Nathan, why you design wooden building blocks?
I wanted to make a series of playful objects for children that could also be enjoyed and appreciated by adults and where the parts could be interchangeable. I experimented with color, shape, and texture to make sets of building blocks that can be played with in a familiar way (stacking, balancing, world building) but looked different than any set I had ever seen. This allows for experimenting and discovering unexpected color and shape combinations. They invite the user to be a designer. I love to see how people find ways to arrange them and place them. It becomes a collaboration between me and whoever picks them up, like an interactive sculpture.
What was your inspiration for your latest project Group Group?
I spend a lot of time looking at 20th century artists particularly, Alexander Calder, Joan Miro<, and Isamo Noguchi. A few years ago I came across the hand painted blocks made by Joaquin Torres-Garcia. For whatever reason, his attempt to market and sell them failed even though they are so charming and full of character. I began to experiment with scrap wood in my own shop for fun.
It has been a series of trial and error and studio exploration developing these shapes. Everything I make begins as a drawing on paper and for me cutting shapes from wood is like drawing with a saw. This is where the 2D becomes 3D. I iterate quickly and intuitively, adding to my own library of shapes that I keep expanding. I make the circles and lines deliberately irregular and organic.
My working title for this series of wooden building blocks is GROUP GROUP. I like the playful and rhythmic sound of the two words repeated. It sounds like baby babble (the building blocks of language development). A group of a group can refer to a collection of things brought together. GROUP GROUP is the sound of many colorful objects coming together.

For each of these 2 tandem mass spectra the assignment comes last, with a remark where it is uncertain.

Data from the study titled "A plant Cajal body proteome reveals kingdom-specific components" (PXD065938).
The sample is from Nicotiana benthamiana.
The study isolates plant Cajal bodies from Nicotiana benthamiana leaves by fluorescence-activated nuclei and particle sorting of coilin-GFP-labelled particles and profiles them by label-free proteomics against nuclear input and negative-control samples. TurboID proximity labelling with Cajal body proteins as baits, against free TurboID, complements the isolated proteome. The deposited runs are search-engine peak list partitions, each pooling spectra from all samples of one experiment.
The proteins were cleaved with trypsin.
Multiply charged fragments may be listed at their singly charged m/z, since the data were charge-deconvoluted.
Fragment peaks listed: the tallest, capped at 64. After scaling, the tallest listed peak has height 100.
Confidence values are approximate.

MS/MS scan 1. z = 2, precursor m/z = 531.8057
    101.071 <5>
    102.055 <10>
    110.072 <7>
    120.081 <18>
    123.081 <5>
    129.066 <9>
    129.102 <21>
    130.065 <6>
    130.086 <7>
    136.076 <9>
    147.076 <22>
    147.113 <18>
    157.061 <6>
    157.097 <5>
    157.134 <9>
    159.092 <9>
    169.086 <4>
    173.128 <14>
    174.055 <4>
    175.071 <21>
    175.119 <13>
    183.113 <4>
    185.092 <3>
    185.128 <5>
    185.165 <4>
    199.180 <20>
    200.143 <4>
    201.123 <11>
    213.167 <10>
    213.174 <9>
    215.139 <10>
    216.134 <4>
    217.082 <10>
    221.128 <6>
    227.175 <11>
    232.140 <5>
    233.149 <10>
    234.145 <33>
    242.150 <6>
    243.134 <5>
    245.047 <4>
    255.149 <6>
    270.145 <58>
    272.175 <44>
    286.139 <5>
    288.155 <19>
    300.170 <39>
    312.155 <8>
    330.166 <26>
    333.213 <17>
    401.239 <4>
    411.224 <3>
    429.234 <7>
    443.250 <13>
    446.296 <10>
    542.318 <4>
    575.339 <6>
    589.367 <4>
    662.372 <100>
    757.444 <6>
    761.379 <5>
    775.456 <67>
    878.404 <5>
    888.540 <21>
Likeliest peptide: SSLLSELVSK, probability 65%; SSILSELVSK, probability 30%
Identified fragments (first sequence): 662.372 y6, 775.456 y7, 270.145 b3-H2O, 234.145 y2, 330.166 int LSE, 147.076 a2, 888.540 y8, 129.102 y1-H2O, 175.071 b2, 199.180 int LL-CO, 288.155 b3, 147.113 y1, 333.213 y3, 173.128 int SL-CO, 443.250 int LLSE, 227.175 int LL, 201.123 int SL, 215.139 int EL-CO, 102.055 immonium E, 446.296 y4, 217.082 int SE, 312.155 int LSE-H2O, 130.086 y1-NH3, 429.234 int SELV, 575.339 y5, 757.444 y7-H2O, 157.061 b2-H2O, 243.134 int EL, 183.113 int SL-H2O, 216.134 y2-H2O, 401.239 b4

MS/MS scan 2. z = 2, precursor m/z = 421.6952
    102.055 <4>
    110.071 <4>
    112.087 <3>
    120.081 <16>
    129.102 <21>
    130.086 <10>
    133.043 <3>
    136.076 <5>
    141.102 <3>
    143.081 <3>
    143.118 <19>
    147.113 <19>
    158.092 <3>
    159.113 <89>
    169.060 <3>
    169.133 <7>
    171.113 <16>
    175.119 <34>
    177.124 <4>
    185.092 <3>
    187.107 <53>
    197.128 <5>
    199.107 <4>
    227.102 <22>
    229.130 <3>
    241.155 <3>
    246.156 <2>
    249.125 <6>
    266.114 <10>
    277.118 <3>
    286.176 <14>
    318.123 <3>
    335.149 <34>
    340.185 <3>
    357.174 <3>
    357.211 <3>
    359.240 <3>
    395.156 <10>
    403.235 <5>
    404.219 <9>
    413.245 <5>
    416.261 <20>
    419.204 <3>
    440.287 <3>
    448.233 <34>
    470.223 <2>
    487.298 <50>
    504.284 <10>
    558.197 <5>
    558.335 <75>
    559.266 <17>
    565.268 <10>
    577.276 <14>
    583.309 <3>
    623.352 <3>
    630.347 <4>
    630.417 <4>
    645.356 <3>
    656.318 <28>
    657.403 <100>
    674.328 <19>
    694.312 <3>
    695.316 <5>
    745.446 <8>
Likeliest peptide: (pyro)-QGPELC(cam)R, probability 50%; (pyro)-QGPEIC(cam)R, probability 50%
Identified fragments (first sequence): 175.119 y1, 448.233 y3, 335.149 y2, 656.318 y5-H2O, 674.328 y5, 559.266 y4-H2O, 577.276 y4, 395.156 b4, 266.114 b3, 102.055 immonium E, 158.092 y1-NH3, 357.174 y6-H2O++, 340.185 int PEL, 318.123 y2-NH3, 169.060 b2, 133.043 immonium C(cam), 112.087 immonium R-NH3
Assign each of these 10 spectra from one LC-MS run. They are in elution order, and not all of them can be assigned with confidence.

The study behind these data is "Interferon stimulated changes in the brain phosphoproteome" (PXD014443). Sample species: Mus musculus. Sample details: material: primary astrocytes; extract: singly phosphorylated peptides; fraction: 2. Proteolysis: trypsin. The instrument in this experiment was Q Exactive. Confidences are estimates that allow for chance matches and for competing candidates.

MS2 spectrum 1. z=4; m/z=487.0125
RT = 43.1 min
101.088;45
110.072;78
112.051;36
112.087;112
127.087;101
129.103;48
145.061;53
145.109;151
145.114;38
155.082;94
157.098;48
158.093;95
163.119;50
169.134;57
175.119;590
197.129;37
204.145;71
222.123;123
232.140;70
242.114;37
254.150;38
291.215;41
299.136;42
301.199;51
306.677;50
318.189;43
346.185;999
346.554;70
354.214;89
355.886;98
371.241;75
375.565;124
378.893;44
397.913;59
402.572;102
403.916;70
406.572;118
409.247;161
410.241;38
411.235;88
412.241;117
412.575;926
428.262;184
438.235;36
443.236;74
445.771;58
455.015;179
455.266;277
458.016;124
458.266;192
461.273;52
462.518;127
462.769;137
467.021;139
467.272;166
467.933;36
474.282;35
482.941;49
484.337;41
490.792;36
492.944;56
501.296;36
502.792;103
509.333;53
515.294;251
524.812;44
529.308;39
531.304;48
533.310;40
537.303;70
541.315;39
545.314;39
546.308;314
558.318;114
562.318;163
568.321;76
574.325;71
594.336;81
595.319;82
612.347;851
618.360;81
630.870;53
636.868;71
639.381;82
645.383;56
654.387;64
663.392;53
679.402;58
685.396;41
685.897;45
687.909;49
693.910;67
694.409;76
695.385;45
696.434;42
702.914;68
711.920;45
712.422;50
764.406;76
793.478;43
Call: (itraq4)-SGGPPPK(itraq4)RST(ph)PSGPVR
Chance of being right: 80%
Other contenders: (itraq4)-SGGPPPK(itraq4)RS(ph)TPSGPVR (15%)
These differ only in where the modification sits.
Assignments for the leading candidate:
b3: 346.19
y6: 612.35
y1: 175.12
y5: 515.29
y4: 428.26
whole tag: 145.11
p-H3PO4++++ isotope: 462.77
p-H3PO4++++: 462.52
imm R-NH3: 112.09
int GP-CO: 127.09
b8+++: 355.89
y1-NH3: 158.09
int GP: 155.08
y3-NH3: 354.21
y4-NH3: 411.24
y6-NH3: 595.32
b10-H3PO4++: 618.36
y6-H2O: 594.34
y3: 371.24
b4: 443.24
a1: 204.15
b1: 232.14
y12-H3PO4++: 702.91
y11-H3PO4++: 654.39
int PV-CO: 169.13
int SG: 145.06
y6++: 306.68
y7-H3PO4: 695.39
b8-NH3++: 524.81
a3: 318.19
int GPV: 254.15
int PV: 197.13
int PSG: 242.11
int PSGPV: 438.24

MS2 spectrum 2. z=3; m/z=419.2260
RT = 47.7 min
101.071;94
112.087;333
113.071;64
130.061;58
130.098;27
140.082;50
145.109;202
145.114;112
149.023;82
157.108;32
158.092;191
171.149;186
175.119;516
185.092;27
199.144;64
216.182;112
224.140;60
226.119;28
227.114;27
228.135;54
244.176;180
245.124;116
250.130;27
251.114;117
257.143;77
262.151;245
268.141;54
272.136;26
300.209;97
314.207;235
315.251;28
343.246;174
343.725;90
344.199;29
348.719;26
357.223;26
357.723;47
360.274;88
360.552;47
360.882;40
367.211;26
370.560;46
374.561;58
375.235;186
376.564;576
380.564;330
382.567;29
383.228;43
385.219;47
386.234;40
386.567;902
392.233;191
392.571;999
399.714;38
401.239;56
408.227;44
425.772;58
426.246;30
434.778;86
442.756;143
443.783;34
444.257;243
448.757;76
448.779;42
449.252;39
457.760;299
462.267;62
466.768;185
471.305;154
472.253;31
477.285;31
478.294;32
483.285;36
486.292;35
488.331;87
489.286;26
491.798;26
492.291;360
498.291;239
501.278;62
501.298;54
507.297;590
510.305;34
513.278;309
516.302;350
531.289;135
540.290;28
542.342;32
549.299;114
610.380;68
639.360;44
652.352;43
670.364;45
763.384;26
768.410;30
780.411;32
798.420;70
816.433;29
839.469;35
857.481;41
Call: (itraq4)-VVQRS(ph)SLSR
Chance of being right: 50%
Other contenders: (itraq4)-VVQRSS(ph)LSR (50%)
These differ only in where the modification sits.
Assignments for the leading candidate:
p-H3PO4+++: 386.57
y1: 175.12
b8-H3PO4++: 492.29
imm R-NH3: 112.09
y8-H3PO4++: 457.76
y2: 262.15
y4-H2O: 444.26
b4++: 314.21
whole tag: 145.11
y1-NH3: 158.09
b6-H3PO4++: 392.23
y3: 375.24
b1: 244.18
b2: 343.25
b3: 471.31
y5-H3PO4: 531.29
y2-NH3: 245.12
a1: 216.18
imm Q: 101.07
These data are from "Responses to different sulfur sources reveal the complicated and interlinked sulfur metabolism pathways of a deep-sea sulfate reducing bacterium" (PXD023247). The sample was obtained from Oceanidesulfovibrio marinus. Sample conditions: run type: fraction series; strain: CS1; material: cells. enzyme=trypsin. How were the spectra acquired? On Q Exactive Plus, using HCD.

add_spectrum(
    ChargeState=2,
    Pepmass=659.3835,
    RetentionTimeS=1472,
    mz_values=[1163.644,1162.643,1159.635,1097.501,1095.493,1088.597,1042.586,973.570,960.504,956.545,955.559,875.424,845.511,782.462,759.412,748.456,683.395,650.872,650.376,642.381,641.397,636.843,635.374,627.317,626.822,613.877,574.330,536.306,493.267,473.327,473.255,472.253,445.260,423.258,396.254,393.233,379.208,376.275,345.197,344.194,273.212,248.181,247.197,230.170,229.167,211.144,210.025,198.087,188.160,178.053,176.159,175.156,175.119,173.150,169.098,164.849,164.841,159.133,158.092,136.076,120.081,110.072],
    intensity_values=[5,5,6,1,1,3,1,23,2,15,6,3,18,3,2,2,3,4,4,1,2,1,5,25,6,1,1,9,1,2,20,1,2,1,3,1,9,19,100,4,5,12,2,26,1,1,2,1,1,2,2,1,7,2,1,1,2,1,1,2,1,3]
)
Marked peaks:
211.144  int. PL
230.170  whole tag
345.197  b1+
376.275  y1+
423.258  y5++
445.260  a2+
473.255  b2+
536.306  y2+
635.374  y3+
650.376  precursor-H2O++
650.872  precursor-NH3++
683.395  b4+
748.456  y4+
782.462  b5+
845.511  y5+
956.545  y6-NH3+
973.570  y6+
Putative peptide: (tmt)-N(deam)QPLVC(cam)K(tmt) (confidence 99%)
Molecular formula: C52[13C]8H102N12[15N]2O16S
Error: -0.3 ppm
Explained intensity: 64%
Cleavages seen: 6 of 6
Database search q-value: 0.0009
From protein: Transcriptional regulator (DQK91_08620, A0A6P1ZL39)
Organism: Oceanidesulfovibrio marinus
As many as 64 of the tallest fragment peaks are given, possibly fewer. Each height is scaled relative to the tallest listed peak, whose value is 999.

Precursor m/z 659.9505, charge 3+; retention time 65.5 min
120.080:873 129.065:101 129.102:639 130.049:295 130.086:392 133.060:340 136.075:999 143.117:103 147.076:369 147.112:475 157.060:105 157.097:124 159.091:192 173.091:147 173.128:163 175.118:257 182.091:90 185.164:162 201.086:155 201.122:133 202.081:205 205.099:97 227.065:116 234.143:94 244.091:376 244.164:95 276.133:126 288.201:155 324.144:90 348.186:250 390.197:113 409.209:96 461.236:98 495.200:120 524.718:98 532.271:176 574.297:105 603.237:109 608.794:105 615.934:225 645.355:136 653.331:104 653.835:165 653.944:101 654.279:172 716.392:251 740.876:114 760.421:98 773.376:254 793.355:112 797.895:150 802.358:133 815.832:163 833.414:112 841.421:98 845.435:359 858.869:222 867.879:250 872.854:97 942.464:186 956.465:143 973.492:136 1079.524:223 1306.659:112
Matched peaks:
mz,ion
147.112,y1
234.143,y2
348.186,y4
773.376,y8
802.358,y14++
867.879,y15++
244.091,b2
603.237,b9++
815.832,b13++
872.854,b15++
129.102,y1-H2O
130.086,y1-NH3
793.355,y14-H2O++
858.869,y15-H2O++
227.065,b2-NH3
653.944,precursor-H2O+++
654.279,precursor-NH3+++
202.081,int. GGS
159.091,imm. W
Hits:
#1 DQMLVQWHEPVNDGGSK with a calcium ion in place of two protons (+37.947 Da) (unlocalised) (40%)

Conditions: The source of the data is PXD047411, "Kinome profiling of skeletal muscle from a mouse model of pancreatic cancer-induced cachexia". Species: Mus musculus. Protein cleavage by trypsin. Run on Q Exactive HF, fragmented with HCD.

Do you have children of your own? If so, how do they respond to your colourful wooden blocks?
I have two children (7 and 10) and they call the blocks Papa’s Blocks which I love. My youngest creates characters with the blocks or uses them as landscapes for his other toys. My oldest uses the wooden blocks to make their own mini sculptures and they display them around our house. Because my studio is in my home, they become an invaluable part of my design process. I can give them something to play with and immediately get honest feedback. They don’t hold back!
Now, your Group Group is still a protoype, but what are your plans for it in the near future?
My goal for the near future is to develop branding and packaging for GROUP GROUP. This is an aspect where I would benefit from a collaborator who specializes in this field. I will still make custom sets as commissions and for friends, but my next goal is to also have a limited run that could be offered in stores. I want people of all ages and backgrounds to be able to bring them into their homes!
Nathan, are there other products that you design specifically for children?
As an artist and designer, play is a huge driver of my practice. The cohesive thread between all my work is a looseness that comes from channeling playful energy while I work through an idea. I bring this energy to my ink drawings, sculptures, toys and the custom play structures I design and build for families. I am currently working on a play candelabra that will be a part of a larger playspace designed by my friend and collaborator Katie Shook of Mudland.
A few personal questions at the end, dear Nathan: What toys did you play with as a child? Did you have a favorite toy?
I grew up in the 1980s so my favorite toys were LEGOs, GI Joes and Transformers. I could spend hours creating worlds by myself. When I was 10, I got my first skateboard and that was it for me. Living in San Francisco, the city became our playground. I loved the freedom and risk that skateboarding allowed. The movement and being outside in the city with my friends was what brought me joy.
And subsequently: What toy do you think is a completely superfluous?
I am put off by toys that are cheaply made and quickly become landfill or toys that are too prescriptive. I want to see more toys that teach children personal agency and encourage experimentation. A good toy lasts and can be passed down.
And last but not least – tell us something about you Nathan and your career. Where and what did you studied and what was particulary formative for you?
I studied studio art (painting) at Lewis and Clark College and earned my MFA in Applied Craft and Design in 2018 from Pacific Northwest College of Art. I was able to weave together my love of woodworking, playground design, and thinking through making. It was an amazing experience. Being surrounded by dedicated, and hardworking artists and designers really pushed me out of my comfort zone. It was here that I began to find my own voice and be able to articulate my ideas off the page and into the real world.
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Photos Mario Galluci